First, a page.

I’ve not watched the video.   However, the scope needs to be balanced in both directions.   As you know, the tube assembly can be slid within the tube rings to balance it In declination.   And in right ascension you can balance it by sliding the counterweights on the shaft.    Balancing is achieved with the lock screws on each axis released.   The balance doesn’t have to be absolutely precise, just get it as close as you can.   Balance each axis separately.

For polar alignment, many tutorials show how to achieve that to a precision necessary for astrophotography.  That precision is not required for basic observations.  Just point the polar axis north as best you can and you will be ok.

One thing to mention is the red dot finder on your scope.  At my local club over the last few years two different visitors have brought along the same scope you have for advice, struggling to use the finder. So did we when trying to help.  I’m sorry to say this, but that finder is not fit for purpose, whoever designed it didn’t understand what’s needed.  I can see that finder in your second photo.  I do realise you probably don’t want more expense, but if you want to use your scope with the least frustration, then a regular design red dot finder, available from companies like our sponsors First Light Optics, would be very well worth getting.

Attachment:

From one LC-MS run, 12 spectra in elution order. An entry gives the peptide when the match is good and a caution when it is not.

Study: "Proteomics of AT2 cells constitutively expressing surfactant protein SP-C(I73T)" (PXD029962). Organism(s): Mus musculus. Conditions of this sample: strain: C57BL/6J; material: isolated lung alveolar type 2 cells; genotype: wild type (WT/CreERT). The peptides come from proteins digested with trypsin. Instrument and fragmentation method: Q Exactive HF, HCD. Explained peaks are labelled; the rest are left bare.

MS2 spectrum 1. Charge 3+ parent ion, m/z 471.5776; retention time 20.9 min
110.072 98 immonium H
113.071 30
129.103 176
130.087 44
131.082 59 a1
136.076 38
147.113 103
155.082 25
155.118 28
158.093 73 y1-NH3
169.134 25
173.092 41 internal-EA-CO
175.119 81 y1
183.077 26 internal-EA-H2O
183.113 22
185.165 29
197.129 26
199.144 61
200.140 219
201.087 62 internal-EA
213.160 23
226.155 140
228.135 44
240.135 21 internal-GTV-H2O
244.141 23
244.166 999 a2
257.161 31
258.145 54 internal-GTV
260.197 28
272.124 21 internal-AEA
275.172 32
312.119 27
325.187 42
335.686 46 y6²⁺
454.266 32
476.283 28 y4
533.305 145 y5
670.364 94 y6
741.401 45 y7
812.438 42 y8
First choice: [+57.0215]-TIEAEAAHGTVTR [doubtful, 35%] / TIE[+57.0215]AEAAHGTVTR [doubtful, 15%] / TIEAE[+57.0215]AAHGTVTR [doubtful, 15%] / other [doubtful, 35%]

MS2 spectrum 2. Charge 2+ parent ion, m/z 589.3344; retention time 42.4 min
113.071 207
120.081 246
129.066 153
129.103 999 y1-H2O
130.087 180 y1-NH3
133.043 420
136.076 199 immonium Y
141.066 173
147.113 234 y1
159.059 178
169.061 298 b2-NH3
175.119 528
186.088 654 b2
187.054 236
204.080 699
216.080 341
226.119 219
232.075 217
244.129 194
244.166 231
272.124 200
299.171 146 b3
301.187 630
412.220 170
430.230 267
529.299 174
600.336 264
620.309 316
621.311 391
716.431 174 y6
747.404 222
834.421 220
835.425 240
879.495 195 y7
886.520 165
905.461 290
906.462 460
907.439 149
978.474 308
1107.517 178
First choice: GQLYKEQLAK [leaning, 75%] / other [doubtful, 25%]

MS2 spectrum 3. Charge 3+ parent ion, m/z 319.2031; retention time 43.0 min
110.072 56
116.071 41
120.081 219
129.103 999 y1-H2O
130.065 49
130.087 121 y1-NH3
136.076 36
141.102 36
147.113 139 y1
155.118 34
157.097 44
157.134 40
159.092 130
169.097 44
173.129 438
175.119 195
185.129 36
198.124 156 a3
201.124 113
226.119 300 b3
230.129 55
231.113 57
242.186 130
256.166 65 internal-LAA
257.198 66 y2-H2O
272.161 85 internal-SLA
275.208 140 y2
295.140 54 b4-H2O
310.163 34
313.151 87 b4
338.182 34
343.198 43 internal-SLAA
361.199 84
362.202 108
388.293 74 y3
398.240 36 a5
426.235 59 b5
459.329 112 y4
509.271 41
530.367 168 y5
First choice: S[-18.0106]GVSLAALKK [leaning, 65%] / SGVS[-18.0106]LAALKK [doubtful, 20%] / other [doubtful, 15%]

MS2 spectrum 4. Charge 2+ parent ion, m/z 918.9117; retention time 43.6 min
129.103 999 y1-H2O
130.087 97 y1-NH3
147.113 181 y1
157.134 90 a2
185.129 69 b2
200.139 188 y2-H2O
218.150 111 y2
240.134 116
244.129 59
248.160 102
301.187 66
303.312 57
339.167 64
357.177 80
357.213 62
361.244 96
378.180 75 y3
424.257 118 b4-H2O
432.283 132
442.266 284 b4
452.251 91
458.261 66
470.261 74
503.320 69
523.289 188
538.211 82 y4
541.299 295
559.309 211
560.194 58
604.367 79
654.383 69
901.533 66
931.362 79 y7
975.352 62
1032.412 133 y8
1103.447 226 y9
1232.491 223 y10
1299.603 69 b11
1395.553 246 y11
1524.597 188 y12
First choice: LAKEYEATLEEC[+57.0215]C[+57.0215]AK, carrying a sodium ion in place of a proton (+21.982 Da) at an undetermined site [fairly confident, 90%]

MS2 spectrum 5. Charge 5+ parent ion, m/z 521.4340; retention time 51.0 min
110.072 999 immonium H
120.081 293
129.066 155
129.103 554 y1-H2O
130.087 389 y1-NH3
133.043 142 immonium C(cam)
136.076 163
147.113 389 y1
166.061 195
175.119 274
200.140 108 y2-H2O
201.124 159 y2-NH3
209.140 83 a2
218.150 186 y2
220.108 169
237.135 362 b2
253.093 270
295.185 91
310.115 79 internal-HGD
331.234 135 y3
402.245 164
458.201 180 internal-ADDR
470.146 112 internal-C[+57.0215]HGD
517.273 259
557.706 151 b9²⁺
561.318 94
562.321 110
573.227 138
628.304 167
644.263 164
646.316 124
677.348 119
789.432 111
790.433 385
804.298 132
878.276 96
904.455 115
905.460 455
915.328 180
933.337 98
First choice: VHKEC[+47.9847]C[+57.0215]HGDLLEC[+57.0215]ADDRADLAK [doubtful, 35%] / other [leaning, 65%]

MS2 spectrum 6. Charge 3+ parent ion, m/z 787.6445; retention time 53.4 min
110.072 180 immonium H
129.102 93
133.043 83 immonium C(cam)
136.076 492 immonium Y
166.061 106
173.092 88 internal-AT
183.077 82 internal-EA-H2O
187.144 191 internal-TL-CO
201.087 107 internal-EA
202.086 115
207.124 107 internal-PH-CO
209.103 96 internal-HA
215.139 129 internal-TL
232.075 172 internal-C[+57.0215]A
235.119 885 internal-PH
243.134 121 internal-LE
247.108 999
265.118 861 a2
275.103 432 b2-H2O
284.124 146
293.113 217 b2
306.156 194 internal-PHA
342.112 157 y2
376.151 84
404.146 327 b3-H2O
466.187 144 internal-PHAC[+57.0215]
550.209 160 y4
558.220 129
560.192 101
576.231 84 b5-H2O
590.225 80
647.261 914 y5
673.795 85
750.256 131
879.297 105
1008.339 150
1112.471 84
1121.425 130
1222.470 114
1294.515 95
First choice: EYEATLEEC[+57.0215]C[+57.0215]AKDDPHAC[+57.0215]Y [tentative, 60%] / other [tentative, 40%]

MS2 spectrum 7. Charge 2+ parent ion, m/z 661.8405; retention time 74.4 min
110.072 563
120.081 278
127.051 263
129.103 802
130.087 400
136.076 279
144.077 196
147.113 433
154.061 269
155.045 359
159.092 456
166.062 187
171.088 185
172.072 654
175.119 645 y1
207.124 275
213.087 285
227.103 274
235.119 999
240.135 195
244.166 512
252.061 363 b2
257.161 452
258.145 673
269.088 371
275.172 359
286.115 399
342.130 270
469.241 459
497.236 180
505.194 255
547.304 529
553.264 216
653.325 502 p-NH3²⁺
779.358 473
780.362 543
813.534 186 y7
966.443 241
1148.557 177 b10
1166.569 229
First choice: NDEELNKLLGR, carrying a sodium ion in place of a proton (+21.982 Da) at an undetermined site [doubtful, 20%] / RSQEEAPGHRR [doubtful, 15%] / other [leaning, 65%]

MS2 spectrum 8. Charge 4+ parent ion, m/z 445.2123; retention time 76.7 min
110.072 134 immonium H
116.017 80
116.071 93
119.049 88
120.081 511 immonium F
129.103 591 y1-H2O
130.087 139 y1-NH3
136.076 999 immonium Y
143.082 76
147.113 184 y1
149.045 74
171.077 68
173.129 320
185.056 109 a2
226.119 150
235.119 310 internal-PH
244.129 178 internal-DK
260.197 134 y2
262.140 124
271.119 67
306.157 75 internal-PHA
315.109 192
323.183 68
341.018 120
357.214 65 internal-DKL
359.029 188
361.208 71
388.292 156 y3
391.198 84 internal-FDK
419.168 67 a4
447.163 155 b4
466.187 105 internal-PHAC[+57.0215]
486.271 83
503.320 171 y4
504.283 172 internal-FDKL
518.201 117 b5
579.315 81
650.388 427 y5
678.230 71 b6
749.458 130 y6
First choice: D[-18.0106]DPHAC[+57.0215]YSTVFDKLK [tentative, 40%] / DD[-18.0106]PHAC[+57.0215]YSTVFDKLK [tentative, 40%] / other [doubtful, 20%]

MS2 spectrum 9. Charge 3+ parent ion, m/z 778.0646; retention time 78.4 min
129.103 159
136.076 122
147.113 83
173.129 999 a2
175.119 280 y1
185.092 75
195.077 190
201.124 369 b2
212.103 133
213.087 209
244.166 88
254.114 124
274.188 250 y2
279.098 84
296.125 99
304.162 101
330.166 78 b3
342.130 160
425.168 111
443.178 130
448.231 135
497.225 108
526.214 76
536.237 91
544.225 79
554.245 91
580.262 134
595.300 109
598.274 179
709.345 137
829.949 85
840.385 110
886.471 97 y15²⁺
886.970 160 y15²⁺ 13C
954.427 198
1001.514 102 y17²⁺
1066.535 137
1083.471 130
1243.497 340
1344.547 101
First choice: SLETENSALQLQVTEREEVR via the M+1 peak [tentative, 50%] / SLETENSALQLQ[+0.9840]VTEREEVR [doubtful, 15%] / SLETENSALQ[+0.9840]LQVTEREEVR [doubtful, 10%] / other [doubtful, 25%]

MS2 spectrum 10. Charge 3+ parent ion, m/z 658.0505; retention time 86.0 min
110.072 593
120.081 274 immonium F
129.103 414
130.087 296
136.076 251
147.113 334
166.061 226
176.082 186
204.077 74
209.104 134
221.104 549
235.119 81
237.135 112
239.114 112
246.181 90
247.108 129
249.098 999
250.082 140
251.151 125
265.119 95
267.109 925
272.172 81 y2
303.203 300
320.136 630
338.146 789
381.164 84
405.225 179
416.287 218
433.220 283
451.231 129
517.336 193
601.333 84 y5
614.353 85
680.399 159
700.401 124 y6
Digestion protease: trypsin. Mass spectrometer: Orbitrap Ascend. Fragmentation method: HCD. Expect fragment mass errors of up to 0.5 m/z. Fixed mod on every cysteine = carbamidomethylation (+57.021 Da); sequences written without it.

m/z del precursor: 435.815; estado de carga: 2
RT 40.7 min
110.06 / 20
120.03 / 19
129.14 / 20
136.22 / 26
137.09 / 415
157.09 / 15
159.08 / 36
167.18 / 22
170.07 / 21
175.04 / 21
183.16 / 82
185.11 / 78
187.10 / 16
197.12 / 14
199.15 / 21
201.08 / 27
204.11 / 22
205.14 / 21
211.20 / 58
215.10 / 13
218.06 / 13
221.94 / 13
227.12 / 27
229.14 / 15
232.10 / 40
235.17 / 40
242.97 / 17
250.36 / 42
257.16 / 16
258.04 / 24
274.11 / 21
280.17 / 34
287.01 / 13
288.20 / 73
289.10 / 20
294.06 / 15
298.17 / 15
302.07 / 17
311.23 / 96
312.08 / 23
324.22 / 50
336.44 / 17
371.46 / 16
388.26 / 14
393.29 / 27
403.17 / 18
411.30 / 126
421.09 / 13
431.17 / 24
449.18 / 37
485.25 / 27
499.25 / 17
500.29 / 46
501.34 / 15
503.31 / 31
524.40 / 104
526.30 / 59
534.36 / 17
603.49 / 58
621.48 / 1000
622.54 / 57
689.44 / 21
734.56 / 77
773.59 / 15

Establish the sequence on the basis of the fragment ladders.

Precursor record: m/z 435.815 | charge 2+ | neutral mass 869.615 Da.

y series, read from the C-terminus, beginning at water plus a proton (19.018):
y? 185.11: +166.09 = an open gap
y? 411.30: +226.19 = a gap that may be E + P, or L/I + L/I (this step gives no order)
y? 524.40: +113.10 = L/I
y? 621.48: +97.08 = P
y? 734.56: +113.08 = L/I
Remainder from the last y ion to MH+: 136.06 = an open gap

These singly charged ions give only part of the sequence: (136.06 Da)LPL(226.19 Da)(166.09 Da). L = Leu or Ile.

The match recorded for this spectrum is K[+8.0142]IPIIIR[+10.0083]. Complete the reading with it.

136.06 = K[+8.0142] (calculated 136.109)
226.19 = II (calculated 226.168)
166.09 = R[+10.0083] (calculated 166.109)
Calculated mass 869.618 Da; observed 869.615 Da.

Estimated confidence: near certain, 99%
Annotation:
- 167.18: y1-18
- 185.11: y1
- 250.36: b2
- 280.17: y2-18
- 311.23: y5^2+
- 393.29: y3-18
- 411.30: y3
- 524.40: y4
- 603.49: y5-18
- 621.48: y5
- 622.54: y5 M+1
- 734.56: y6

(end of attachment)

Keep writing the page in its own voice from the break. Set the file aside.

Hoping that helps, Ed.

 

 

 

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Hello, I was struggling with the balancing as well. I could not balance it, especially after I put an eyepiece into the focuser. However, then I tried it this way: before I started to balance it, I put the focuser in parallel to the counterweight axis, basically in upwards direction. Then I locked the declination clutch, moved the telescope along RA and balanced the counterweights. Remember, there are two counterweights, they need not to be together, you can move them separately. When one is locked, you can precisely balance the telescope with the other. After you balance the telescope for the RA axis, lock the RA clutch and release the Declination clutch. Unscrew the screws of the tube holder but leave them there. Move the tube so the focuser is pointing in parallel with the counterweight (declination axis). Put an eyepiece in the focuser when you are doing that. Move the tube forwards or backwards until it is balanced. This worked for me.

main-qimg-a818915ed5d1648ec1f24bffd148c3

I suggest you to replace the red dot finder with a Telrad.

Refer to this manual:

and you NEED a laser collimator. Hopefully, there is a center doughnut on the primary mirror. If not, you have to put one there.

https://garyseronik.com/centre-dotting-your-scopes-primary-mirror/

Refer to this video as well.

Hope this helps!

 

Edited by runway77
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I have the same scope. I do not have the necessary experience as yet to offer an opinion but I hoping that I can now get chance to take it out for a spin after my life has now settled down to a normal routine. 

I am interested in the replies and will look to use all the advice given when I do get a chance to get out there myself.